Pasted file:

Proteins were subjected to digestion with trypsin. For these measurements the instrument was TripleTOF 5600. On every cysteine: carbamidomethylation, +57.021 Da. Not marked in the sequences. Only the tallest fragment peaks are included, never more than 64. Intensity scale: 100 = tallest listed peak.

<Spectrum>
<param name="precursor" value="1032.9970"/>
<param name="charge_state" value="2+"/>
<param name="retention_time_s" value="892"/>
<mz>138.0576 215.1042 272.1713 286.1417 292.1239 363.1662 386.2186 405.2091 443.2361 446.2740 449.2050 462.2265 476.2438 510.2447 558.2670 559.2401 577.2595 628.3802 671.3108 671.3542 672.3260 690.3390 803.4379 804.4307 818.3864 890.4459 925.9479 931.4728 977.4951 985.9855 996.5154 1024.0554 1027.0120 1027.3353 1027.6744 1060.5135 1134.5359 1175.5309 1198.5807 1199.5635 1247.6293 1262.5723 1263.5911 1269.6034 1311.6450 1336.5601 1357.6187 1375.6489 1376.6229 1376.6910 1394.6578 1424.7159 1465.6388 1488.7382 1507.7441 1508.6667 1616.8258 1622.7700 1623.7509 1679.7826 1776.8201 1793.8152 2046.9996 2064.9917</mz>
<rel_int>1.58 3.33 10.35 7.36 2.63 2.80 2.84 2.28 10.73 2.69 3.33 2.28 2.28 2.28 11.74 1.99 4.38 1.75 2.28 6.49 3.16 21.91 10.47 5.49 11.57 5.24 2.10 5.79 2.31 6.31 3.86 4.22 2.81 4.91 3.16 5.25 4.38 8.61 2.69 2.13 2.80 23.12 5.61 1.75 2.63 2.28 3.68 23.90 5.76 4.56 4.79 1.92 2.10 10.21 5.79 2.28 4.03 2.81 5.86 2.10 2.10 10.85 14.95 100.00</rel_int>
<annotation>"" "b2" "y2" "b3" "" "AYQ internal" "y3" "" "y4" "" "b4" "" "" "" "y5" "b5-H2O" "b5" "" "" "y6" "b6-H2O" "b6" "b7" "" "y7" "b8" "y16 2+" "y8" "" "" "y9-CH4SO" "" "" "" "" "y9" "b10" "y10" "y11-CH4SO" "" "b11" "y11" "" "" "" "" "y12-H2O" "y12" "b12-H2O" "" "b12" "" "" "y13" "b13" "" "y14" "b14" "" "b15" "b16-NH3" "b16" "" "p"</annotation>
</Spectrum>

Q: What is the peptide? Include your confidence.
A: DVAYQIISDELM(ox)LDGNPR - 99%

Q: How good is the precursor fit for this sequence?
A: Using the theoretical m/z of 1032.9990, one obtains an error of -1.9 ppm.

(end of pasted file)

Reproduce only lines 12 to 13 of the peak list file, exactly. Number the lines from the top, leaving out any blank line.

Q: How good is the precursor fit for this sequence?
A: Using the theoretical m/z of 1032.9990, one obtains an error of -1.9 ppm.